Roseanne Barr apparently watched the series premiere of The Conners and responded to her character's on-screen death off yesterday. Although the Roseanne revival was a huge ratings draw for ABC, second only to This Is Us, Barr was fired after posting a tweet comparing former White House aide Valerie Jarrett to an ape. Barr's on-screen husband for ten season Dan, played by John Goodman, has since lead the Conner family into the spinoff without her.
The Conners set up the death of its matriach from a drug overdose, since it was revealed in the revival the she had developed a pain killer addiction. As with sudden main character deaths like Shannen Doherty's in Charmed or Tim Daly's in Private Practice, the story picks up after the actor's departure to examine how the remaining cast is handling the loss. The Conners premiere wrote an interesting commentary about inflated prescription prices by revealing that Roseanne was sharing pills with her neighbor due to the affordability of her own medication. In advance of the premiere, Goodman came out to express disappointment for the exit of his costar, as well as gratitude that ABC is continuing the Conners' story. Although The Conners achieved a solid initial ratings performance, its premiere was about 35% down compared to the Roseanne premiere that aired last fall.
Taking to Twitter once again, Roseanne reminded fans that while her character is dead, she is not (see below). Her nearly 1 million follower base appears to be behind her, with the post attaining over 25,000 retweets and over 100,000 likes.
The actor and her spiritual adviser released an additional statement on Facebook detailing her well-wishes to the cast and ongoing frustration with Roseanne's cancellation. Despite her remorse for the offending tweet, she pointed to ABCs unwillingness to forgive her wrongdoings as part of what she feels is a problem with militant political ideology overshadowing a goal to be compassionate:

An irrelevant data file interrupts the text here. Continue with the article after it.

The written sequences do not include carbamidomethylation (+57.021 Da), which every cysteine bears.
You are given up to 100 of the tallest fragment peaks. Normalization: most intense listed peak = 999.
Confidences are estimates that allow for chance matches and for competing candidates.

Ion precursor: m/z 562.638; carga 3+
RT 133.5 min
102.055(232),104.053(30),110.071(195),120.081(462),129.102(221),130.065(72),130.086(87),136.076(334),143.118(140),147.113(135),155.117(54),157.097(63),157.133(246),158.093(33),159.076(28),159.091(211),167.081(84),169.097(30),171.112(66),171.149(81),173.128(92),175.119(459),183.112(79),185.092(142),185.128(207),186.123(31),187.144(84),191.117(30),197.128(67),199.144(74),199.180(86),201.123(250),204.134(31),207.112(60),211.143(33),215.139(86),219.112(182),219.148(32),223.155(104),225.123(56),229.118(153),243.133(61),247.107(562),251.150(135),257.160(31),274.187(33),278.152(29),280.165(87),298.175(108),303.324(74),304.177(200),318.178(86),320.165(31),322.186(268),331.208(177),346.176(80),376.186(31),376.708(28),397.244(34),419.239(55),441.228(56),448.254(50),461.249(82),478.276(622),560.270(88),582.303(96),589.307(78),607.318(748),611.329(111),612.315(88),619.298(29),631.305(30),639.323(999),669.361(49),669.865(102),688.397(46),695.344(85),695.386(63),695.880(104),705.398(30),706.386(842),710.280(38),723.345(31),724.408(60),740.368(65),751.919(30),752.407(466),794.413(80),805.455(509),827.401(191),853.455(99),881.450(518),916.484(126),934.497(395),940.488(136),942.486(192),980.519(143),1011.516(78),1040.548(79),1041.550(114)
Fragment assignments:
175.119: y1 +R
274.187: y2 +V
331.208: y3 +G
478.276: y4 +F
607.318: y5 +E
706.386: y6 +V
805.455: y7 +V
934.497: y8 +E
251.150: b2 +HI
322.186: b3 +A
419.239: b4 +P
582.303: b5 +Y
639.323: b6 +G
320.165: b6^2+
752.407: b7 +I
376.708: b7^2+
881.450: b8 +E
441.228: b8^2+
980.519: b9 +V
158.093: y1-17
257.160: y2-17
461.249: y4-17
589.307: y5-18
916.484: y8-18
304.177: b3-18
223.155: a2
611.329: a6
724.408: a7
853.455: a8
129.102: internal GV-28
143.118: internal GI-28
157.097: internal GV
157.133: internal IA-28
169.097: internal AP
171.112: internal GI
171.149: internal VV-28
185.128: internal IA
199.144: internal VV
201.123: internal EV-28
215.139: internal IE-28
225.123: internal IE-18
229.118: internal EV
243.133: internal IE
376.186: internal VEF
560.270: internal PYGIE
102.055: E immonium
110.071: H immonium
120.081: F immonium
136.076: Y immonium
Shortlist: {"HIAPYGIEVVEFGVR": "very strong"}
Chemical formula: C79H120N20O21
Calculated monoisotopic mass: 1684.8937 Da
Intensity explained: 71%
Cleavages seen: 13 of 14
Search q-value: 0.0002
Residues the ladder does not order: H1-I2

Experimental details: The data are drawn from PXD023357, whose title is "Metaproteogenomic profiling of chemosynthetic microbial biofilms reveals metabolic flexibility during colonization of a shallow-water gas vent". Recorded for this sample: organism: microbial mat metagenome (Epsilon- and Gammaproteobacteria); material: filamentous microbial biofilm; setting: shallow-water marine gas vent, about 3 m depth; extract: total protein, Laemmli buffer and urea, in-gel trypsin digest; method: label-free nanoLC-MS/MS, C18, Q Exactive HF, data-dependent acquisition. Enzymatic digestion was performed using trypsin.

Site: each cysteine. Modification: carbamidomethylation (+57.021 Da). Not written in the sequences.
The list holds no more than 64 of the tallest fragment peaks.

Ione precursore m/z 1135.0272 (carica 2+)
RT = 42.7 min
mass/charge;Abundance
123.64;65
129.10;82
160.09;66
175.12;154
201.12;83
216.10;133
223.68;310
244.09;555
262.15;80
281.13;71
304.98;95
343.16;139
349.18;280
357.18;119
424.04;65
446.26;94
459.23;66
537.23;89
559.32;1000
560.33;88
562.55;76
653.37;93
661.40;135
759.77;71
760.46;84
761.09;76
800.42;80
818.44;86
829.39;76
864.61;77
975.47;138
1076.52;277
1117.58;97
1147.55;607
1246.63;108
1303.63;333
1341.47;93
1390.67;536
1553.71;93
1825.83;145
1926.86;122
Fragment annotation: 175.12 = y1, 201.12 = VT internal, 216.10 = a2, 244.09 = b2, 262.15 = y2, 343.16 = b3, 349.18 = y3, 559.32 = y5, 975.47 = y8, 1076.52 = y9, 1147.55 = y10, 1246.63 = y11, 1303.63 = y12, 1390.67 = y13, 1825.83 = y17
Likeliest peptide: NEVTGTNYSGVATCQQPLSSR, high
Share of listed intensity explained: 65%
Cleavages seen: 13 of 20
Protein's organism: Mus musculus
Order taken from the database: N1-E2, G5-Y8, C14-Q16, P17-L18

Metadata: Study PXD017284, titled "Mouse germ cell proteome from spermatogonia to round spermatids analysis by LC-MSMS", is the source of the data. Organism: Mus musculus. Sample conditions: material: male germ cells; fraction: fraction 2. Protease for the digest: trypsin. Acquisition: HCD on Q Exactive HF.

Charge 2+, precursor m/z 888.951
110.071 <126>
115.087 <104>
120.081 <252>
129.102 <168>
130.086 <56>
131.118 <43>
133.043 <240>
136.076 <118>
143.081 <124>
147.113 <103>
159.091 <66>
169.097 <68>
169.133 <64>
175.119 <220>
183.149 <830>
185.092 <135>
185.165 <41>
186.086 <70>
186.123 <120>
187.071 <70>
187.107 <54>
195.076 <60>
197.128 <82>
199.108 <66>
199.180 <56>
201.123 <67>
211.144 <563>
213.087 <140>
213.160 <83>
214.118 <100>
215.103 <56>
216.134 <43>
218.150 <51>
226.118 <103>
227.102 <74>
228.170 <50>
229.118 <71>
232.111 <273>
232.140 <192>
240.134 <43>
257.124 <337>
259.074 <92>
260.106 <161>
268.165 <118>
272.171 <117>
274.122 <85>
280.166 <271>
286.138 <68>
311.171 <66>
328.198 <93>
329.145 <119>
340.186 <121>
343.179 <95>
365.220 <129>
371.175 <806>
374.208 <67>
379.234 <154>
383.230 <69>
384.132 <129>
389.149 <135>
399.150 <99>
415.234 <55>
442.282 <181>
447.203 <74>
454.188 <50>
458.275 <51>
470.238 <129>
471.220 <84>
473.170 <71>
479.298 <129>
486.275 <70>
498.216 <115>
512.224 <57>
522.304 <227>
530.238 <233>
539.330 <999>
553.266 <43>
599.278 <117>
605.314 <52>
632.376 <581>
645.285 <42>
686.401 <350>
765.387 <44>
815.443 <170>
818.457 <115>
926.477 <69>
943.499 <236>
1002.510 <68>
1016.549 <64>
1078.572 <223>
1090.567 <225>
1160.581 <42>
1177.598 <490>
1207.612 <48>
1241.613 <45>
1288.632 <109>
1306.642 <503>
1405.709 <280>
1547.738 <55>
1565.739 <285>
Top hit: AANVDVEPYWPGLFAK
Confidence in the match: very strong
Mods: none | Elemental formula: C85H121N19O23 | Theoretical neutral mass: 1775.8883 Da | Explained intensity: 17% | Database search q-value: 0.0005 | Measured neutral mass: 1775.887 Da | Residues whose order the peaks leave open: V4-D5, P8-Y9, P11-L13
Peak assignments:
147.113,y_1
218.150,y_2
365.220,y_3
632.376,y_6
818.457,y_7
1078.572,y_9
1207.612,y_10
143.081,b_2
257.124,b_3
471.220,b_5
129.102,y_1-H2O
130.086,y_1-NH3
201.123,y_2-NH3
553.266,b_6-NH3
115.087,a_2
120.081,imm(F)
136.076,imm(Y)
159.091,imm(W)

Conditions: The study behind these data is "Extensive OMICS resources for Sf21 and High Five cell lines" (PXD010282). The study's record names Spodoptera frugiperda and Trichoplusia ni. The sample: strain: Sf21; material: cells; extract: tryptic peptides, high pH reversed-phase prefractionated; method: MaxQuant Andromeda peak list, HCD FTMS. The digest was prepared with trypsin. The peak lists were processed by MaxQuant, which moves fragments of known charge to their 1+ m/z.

Through humor and a universally relatable main character, the show represented a weekly teaching moment for our nation. Yet it is often following an inexcusable – but not unforgivable – mistake that we can discover the most important lesson of all: Forgiveness. After repeated and heartfelt apologies, the network was unwilling to look past a regrettable mistake, thereby denying the twin American values of both repentance and forgiveness. In a hyper-partisan climate, people will sometimes make the mistake of speaking with words that do not truly reflect who they are. However, it is the power of forgiveness that defines our humanity.
Some fans and viewers have backed Barr's outrage over cancelling a show that was attempting to have conversations about political divisiveness. Roseanne was, after all, originally a series about a working class family that cordially welcomed anyone looking for community into their circle, and seeing a woman taking on the primary leadership role of the clan was progressive for the sitcom formula, at the time. However, many have criticized the revival as being tone deaf to issues of representation of marginalized people. One of the most controversial moments from the show's revival involved Dan and Roseanne waking up on the coach in front of the TV, remarking that they missed all the family shows about people of color, and quipping that its fine, because they're "just like us." Roseanne's intention may have been to bring people together to discuss solutions to cultural clashing, but the lack of representation of non-white groups and families on television has been a gap that's only recently begun to see some resolution, thanks to shows like Fresh Off The Boat, Black-Ish, and Kim's Convenience. While Roseanne hasn't responded very receptively to concerns with her approach, The Conners has its own direction to go in, and whether or not she supports it remains to be seen.